On the announcement’s FAQ page, it was stressed that the decision was final. Even if a donor was willing to support the team, the athletic department would direct it toward the club level. If a team wanted to play as a club sport, it would be student driven.
Because none of the affected sports are baseball, men’s or women’s basketball, football or men’s ice hockey, any transfer would be immediately eligible to play at any other school — provided that they are academically and athletically eligible. Stanford has said they will be supportive of an athlete’s decision and would offer a transfer-release agreement.
“We also know that some [athletes] might choose to go elsewhere and want to continue to play their sport at the Division I level, and so we will help, assist in that regard with our compliance staff and make sure that they have the opportunity to transfer,” Muir said.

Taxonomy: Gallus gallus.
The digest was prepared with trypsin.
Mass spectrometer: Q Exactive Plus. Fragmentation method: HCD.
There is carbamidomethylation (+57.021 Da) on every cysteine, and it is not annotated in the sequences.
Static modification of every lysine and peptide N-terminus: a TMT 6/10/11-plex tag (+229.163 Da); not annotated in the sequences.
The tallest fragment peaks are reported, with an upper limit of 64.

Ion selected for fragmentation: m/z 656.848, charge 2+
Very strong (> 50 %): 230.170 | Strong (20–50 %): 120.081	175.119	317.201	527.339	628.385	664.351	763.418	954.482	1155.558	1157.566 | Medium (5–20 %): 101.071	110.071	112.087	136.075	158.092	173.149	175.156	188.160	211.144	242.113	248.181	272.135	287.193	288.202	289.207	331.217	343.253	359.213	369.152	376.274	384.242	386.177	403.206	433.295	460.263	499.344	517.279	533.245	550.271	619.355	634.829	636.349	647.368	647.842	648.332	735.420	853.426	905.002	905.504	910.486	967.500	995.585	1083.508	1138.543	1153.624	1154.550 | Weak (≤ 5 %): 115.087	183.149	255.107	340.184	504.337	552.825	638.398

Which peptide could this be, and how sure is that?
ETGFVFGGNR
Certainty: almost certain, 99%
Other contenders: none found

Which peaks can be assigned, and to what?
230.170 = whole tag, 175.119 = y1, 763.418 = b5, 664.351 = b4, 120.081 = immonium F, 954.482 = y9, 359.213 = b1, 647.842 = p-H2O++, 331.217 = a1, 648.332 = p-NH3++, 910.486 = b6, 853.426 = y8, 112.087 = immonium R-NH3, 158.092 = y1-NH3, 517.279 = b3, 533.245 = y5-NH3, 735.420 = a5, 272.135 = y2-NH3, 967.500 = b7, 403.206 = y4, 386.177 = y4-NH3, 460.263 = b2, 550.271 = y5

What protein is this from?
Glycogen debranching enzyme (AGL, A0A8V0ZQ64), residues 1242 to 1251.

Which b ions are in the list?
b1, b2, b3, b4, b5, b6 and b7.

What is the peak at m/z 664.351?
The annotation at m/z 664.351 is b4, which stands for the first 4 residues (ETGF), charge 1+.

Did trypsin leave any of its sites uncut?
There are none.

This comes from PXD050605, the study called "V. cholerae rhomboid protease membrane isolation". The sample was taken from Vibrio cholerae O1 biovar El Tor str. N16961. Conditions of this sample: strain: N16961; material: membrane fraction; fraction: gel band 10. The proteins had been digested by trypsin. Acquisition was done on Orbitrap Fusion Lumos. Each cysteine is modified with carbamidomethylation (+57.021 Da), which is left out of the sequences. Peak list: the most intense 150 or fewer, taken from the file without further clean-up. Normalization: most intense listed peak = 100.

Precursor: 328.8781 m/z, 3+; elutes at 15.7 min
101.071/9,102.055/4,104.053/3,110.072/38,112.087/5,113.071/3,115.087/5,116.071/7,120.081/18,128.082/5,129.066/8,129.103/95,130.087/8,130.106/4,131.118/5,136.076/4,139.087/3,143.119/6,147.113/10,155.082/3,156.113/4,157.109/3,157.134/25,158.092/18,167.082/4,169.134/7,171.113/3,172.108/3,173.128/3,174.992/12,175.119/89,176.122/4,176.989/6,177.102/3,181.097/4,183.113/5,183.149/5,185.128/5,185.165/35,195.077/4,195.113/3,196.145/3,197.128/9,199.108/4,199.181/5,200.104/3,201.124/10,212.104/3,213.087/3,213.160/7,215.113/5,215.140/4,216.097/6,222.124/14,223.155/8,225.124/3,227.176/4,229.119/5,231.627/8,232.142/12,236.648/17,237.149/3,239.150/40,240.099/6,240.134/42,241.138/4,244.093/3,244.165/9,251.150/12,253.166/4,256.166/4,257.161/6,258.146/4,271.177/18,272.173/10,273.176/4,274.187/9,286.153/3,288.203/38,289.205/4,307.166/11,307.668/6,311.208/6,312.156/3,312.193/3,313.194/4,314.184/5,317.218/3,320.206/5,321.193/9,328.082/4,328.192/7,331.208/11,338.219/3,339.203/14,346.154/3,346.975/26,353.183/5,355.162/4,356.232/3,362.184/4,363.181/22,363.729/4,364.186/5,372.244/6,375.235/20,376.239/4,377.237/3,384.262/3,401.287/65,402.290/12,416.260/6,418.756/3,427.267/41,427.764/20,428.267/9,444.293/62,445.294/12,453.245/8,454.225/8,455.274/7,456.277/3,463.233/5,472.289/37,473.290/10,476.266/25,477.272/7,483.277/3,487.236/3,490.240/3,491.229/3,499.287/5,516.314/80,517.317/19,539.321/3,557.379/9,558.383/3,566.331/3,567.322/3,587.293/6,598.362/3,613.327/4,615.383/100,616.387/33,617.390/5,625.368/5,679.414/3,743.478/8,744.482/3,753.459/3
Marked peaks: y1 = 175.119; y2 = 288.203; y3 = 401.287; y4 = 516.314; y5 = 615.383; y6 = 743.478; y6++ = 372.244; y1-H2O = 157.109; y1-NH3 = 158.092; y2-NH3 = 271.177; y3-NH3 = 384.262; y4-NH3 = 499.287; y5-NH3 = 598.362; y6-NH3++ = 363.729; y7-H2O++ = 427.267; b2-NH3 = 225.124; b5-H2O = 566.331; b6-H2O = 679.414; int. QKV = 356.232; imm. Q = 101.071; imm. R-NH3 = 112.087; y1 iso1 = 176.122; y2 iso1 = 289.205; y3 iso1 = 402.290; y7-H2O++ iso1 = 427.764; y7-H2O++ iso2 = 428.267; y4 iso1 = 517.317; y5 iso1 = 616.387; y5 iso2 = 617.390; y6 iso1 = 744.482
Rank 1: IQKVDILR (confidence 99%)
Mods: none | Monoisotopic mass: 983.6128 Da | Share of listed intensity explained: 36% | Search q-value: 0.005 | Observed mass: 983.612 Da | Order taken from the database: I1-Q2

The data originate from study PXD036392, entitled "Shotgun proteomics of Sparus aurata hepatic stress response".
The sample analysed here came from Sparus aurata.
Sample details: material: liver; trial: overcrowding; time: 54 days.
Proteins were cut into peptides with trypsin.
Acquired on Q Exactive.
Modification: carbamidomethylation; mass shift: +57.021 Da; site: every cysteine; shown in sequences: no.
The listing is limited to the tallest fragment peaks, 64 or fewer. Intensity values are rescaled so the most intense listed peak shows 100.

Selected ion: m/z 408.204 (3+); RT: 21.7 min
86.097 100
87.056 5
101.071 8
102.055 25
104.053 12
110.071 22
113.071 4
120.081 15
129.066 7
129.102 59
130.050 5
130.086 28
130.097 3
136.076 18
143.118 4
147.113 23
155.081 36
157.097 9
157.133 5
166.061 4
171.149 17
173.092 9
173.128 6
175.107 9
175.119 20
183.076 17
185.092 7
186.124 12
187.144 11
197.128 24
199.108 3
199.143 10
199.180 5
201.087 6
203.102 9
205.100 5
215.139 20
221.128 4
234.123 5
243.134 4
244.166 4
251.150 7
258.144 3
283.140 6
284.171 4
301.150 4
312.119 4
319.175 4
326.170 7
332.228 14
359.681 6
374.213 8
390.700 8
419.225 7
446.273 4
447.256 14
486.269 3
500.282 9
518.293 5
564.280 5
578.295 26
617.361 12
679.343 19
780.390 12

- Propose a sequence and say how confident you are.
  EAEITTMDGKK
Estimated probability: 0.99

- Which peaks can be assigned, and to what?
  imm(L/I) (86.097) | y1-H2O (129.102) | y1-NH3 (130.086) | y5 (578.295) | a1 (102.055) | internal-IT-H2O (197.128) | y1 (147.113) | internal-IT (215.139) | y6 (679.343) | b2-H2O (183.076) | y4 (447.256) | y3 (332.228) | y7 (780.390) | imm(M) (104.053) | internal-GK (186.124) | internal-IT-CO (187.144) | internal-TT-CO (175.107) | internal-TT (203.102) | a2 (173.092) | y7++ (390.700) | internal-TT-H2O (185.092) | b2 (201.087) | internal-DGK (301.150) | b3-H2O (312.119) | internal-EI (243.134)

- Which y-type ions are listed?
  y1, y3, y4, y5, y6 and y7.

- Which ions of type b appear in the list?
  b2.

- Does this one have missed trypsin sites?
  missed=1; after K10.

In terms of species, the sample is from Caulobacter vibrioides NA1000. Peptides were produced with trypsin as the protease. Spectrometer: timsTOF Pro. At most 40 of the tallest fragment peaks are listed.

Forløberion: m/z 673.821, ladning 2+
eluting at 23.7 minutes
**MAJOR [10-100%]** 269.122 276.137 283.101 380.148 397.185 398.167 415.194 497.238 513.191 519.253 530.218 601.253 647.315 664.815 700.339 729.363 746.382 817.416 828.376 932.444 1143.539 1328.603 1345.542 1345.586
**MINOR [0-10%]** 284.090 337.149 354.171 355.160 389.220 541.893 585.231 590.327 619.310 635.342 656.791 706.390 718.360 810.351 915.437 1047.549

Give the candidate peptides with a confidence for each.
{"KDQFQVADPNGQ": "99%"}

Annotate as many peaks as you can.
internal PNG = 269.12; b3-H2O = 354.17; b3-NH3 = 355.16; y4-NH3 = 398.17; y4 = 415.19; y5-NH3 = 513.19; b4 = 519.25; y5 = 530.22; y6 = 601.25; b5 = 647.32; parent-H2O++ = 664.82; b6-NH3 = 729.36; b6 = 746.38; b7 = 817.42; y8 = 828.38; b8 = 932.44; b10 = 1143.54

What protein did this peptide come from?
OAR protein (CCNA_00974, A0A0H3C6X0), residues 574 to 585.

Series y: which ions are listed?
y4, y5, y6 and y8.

A recurring theme of the press conference was that Muir wanted the 25 remaining sports to live up to the moniker “Home of Champions.” Stanford has won a national championship for 44 consecutive years, and its 126 total is more than any other college. The 11 sports have accounted for 20 of those championships, but a list of 11 factors — including NCAA sponsorship, postgraduate participation, fan interest, savings, impact on diversity and history contributed — to the eventual decision to cancel those programs.
Muir said in the press conference that the alternative to cutting certain sports was a “broad and deep reduction in support for all 36 sports, including eliminating scholarships, ceasing to be competitive in our efforts to attract and retain the very best coaches and staff.” This path was simply not followed, he continued, as it “would be antithetical to Stanford’s values and its determination to be excellent in everything that it does.”